Home » Indiana » Huntington

James W. Loewen (1942-2021)

We mourn the loss of our friend and colleague and remain committed to the work he began.



Basic Information

Type of Place
Independent City or Town
Metro Area
Politics c. 1860?
Strongly Democratic
Unions, Organized Labor?
Don’t Know

Sundown Town Status

Sundown Town in the Past?
Was there an ordinance?
Don't Know
Don’t Know
Year of Greatest Interest
Still Sundown?
Surely Not

Census Information

The available census data from 1860 to the present
Total White Black Asian Native Hispanic Other BHshld
1890 7308 16
1910 10272 7
1920 14000 0
1930 13420 1
1940 13903 0
1970 16217 18
1980 16202 31
1990 16389 33
2000 17450 37 78 79 196 9

Method of Exclusion

  • Threat of Violence
  • Zoning
  • Reputation

Main Ethnic Group(s)

  • Unknown

Group(s) Excluded

  • Black


email 2/2008

In April 2007 Huntington University wanted Huntington to declare itself an inclusive city. It did.

Huntington restored an old slave house said to have been used to capture runaway slaves and transport them back to the south. September 28, 1985, dedication of the Lambdin P. Milligan Slave House. Milligan was a sympathizer to the South, a member of the %u201CKnights of the Golden Circle,%u201D and used his house to hold slaves until he could return them back to their “owners.” He also attempted an armed uprising, and was arrested in 1864 for treason by Federal authorities. Milligan claimed illegal imprisonment (the military didn’t have the right to try him for any alleged crime while the civil courts were functioning), and was set free. Acc. to a local account, “He was welcomed back in Huntington with applause because justice was done: the wrongfully accused was set free.”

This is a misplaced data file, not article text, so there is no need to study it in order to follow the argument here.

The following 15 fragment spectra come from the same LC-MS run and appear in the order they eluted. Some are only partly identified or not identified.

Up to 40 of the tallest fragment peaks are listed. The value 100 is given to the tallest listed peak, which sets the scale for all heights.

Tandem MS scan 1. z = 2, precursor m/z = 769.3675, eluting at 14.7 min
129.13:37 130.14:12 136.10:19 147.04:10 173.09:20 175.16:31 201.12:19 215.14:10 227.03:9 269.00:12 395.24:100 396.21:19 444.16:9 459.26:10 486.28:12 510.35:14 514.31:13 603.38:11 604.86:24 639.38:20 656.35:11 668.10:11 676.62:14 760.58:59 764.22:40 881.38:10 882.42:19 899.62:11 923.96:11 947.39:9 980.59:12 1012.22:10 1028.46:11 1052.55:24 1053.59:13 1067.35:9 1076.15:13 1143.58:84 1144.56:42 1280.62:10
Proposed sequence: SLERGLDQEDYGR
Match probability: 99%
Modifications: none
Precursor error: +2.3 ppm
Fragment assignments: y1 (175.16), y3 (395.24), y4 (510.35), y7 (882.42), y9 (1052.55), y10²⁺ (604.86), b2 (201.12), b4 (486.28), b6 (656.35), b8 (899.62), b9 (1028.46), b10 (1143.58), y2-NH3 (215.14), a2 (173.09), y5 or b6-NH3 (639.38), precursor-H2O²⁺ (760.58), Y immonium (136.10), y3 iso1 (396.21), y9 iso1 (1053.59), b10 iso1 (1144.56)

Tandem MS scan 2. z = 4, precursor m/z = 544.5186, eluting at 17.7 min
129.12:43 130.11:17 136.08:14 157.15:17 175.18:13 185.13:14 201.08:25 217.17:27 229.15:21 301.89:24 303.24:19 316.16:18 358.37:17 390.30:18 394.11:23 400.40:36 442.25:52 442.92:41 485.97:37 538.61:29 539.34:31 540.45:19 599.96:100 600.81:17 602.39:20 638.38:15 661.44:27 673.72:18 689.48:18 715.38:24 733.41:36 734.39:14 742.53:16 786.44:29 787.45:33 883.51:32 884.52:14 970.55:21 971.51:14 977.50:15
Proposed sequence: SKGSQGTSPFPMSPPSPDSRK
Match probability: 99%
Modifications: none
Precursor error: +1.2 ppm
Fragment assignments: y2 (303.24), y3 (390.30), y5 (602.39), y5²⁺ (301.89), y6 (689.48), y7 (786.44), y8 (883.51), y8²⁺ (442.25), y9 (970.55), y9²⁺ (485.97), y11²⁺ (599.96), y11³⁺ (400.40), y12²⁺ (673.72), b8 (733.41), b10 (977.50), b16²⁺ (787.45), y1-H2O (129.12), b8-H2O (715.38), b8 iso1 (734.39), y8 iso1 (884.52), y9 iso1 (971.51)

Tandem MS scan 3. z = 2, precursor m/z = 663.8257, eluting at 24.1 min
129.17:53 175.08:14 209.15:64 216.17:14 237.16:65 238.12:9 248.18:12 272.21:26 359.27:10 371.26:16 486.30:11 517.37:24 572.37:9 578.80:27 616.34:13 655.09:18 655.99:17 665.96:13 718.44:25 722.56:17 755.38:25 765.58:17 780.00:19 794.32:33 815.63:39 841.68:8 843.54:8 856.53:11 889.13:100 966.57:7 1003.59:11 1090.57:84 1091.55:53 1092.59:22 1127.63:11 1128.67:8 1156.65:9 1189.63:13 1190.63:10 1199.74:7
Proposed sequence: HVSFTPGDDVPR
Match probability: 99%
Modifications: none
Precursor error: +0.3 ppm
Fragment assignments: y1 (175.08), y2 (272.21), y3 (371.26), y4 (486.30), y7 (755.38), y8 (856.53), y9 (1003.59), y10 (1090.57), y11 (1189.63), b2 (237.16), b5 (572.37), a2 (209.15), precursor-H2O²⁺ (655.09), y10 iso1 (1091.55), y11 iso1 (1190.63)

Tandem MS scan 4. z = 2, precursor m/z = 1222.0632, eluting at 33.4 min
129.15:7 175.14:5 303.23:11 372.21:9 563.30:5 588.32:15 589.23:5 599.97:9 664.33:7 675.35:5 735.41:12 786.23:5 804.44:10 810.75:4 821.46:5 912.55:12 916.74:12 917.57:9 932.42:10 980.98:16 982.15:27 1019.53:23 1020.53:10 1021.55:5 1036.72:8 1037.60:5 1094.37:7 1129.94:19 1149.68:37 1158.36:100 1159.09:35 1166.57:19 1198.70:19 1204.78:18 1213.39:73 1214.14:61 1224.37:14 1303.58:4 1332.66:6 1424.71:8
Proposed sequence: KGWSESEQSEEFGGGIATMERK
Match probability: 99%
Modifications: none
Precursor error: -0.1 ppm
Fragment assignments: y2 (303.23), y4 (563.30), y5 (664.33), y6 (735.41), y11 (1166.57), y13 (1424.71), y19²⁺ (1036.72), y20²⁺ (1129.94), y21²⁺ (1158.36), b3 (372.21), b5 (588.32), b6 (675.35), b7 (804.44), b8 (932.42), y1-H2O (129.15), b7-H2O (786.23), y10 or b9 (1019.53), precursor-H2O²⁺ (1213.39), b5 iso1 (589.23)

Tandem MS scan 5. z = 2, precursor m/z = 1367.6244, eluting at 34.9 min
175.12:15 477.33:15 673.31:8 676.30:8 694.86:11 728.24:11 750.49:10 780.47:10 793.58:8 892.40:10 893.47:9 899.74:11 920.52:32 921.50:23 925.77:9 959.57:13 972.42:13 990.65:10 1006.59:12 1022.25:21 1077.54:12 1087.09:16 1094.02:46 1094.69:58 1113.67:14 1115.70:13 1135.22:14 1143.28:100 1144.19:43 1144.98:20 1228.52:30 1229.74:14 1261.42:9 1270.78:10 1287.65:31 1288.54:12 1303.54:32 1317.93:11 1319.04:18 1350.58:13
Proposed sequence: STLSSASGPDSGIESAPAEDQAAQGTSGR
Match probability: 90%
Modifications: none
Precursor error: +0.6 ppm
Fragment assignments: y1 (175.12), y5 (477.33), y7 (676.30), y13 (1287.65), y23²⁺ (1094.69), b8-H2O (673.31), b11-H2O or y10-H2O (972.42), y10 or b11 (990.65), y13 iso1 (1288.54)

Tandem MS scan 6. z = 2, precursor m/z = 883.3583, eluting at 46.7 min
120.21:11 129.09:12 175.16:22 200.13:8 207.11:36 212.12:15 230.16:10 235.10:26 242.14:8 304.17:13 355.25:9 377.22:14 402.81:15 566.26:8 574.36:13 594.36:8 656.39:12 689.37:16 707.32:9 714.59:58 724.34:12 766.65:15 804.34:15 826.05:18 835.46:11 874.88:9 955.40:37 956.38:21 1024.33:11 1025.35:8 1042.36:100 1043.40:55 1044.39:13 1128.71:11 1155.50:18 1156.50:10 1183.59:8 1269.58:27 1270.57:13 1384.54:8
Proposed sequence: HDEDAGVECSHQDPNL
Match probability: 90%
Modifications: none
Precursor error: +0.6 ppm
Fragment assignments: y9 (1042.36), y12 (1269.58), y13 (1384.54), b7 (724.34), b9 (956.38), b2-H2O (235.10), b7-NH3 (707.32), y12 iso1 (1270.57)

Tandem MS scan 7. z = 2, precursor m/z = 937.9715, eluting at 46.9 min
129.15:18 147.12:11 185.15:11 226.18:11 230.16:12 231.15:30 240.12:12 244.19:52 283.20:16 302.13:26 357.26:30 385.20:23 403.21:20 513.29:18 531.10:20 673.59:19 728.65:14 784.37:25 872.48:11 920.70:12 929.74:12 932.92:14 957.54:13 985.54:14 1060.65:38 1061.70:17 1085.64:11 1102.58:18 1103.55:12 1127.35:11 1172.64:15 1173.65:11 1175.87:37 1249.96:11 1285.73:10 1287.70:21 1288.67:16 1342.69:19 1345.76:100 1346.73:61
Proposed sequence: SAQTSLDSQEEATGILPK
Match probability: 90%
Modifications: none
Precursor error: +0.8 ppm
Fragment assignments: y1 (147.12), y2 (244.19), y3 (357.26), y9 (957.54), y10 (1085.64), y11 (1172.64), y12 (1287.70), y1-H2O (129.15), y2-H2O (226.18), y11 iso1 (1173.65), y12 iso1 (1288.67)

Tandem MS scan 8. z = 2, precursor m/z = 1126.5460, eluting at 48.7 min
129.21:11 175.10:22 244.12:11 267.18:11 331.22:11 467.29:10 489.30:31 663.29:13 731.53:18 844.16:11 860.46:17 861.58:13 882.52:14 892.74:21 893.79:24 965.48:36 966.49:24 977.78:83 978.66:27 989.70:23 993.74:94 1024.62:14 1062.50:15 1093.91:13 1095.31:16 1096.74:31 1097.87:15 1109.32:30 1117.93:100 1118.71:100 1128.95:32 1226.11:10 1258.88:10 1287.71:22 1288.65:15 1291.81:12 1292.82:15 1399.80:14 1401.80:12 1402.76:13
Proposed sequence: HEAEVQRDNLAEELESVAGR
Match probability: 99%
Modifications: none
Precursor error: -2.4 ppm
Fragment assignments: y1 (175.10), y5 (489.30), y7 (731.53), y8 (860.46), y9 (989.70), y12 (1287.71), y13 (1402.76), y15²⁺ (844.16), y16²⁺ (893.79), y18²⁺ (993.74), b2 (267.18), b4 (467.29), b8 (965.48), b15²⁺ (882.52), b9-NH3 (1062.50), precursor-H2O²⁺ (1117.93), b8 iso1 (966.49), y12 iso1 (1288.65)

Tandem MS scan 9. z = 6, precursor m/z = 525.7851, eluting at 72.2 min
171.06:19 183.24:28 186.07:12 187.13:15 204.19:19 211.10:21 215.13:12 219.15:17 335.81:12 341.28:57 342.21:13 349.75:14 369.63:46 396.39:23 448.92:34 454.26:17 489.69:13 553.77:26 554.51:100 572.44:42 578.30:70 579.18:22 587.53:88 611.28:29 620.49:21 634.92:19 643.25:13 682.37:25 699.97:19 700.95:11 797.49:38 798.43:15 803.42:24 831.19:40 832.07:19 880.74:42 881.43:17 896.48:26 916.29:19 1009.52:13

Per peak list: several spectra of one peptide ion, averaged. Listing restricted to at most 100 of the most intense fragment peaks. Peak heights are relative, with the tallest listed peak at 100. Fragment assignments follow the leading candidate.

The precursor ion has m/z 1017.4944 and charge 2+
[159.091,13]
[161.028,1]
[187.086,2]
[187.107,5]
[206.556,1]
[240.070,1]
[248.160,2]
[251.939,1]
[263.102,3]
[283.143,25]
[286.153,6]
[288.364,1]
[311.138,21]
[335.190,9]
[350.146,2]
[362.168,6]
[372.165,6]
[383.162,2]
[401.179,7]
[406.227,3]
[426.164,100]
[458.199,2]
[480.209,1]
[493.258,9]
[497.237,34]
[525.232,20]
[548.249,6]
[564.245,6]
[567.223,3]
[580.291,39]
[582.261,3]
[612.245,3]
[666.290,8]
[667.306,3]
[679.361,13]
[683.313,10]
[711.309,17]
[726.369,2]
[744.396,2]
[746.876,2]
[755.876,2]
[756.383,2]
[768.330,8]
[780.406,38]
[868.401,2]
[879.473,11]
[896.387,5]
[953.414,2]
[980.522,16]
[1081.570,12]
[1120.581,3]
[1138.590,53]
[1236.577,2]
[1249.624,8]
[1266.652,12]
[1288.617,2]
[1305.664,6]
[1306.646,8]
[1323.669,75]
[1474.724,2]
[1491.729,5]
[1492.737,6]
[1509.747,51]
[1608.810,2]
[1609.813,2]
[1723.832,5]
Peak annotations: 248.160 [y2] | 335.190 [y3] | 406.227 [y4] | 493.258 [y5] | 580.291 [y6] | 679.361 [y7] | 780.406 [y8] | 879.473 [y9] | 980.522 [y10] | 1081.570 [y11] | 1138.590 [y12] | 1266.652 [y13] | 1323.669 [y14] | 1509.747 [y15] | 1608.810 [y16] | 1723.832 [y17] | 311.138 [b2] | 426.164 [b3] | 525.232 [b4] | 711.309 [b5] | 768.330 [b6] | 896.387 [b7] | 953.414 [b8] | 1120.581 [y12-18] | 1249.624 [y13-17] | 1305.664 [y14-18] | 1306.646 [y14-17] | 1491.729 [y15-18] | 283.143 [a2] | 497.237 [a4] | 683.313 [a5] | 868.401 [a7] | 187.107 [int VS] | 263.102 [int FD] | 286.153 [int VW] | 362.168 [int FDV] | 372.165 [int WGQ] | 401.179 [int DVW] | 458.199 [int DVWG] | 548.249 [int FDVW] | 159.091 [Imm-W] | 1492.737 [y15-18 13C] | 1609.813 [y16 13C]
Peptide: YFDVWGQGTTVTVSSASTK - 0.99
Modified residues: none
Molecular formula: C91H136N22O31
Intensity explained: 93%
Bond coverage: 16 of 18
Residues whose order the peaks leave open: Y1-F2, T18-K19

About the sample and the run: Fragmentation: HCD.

Huntington had 33 blacks in 1990 and 74 in 2000, but that may include college students, etc.
County had 69 blacks incl. 13 households in 2000.
During the race riots of the 1960s, and particularly following Martin Luther King’s assassination, the owner of a store that sold guns would get phone calls warning him of black “motorcycle gangs” on their way to Huntington from Ft Wayne to attack the all white town as well as his business to steal the guns. No attack ever came but it illustrates the paranoia.

One Huntington resident accompanies students to larger cities in Indiana. Students ask questions like, will we get mugged? “That black (or as frequently, “colored”) guy has on a red t shirt, is he in a gang?” Or, “I saw a black guy, is this neighborhood safe?”. Is that guy a rapper? And just generalized stupid behavior, fake ghetto accents, caricaturized walks and behavior. I am still surprised that I need to tell these kids that the term “colored” is considered offensive. And several years ago, I had to tell kids specifically that “nigger” was never acceptable. After twenty years of my work, I discovered that if I didn’t remind them of that before we went to a “big” city that they would use those kinds of terms and use them loudly. Or they would ask an African American what gang they were in. Or just point and laugh out the bus window. I said that I think that growing up in an all white community is detrimental for the white kids. I believe that that kind of upbringing allows people to think of minorities as an ‘other’. It allows you to suspend your normal respect for people. Some of these kids don’t see a person walking down the street, they see what amounts to a character. They would never consider being so disrespectful to someone, they just haven’t thought about what they are doing as disrespectful because they are seeing a unique ‘other’ and not just the guy down the street.
Huntington County had a sizable migrant community and I think that I know why Mexicans didn’t count. In Huntington, they were transitory. Hispanics only lived in the area for part of each year. As such, they didn’t present a threat to change the community. Those few families that choose to stay year round were accepted (at least a little) because they were known before they took up permanent residence.